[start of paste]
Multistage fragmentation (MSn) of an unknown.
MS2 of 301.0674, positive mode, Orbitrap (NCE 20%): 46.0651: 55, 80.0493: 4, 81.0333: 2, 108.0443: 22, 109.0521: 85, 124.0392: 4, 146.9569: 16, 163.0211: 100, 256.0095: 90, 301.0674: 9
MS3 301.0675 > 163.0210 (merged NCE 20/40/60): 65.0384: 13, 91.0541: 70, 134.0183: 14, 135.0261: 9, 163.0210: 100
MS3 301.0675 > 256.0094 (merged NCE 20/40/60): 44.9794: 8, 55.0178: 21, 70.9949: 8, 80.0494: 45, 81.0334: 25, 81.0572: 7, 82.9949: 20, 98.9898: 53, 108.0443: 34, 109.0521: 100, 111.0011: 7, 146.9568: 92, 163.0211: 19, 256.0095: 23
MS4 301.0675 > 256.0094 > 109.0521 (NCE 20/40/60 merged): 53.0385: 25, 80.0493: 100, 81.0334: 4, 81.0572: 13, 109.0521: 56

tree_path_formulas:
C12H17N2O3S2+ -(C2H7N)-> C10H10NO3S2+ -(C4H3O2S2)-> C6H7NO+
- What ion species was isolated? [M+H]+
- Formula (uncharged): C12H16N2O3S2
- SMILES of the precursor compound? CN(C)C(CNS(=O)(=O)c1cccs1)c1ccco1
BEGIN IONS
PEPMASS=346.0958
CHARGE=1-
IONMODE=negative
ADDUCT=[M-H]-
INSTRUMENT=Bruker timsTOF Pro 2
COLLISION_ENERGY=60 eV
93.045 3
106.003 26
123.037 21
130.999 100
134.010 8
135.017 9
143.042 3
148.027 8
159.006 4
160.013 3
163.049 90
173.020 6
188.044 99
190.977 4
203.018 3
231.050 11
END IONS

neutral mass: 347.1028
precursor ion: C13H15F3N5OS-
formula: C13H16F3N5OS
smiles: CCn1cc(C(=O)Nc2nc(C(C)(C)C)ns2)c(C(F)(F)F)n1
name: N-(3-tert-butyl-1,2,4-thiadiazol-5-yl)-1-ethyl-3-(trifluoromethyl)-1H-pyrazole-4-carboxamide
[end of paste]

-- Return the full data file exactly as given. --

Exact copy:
Multistage fragmentation (MSn) of an unknown.
MS2 of 301.0674, positive mode, Orbitrap (NCE 20%): 46.0651: 55, 80.0493: 4, 81.0333: 2, 108.0443: 22, 109.0521: 85, 124.0392: 4, 146.9569: 16, 163.0211: 100, 256.0095: 90, 301.0674: 9
MS3 301.0675 > 163.0210 (merged NCE 20/40/60): 65.0384: 13, 91.0541: 70, 134.0183: 14, 135.0261: 9, 163.0210: 100
MS3 301.0675 > 256.0094 (merged NCE 20/40/60): 44.9794: 8, 55.0178: 21, 70.9949: 8, 80.0494: 45, 81.0334: 25, 81.0572: 7, 82.9949: 20, 98.9898: 53, 108.0443: 34, 109.0521: 100, 111.0011: 7, 146.9568: 92, 163.0211: 19, 256.0095: 23
MS4 301.0675 > 256.0094 > 109.0521 (NCE 20/40/60 merged): 53.0385: 25, 80.0493: 100, 81.0334: 4, 81.0572: 13, 109.0521: 56

tree_path_formulas:
C12H17N2O3S2+ -(C2H7N)-> C10H10NO3S2+ -(C4H3O2S2)-> C6H7NO+
- What ion species was isolated? [M+H]+
- Formula (uncharged): C12H16N2O3S2
- SMILES of the precursor compound? CN(C)C(CNS(=O)(=O)c1cccs1)c1ccco1
BEGIN IONS
PEPMASS=346.0958
CHARGE=1-
IONMODE=negative
ADDUCT=[M-H]-
INSTRUMENT=Bruker timsTOF Pro 2
COLLISION_ENERGY=60 eV
93.045 3
106.003 26
123.037 21
130.999 100
134.010 8
135.017 9
143.042 3
148.027 8
159.006 4
160.013 3
163.049 90
173.020 6
188.044 99
190.977 4
203.018 3
231.050 11
END IONS

neutral mass: 347.1028
precursor ion: C13H15F3N5OS-
formula: C13H16F3N5OS
smiles: CCn1cc(C(=O)Nc2nc(C(C)(C)C)ns2)c(C(F)(F)F)n1
name: N-(3-tert-butyl-1,2,4-thiadiazol-5-yl)-1-ethyl-3-(trifluoromethyl)-1H-pyrazole-4-carboxamide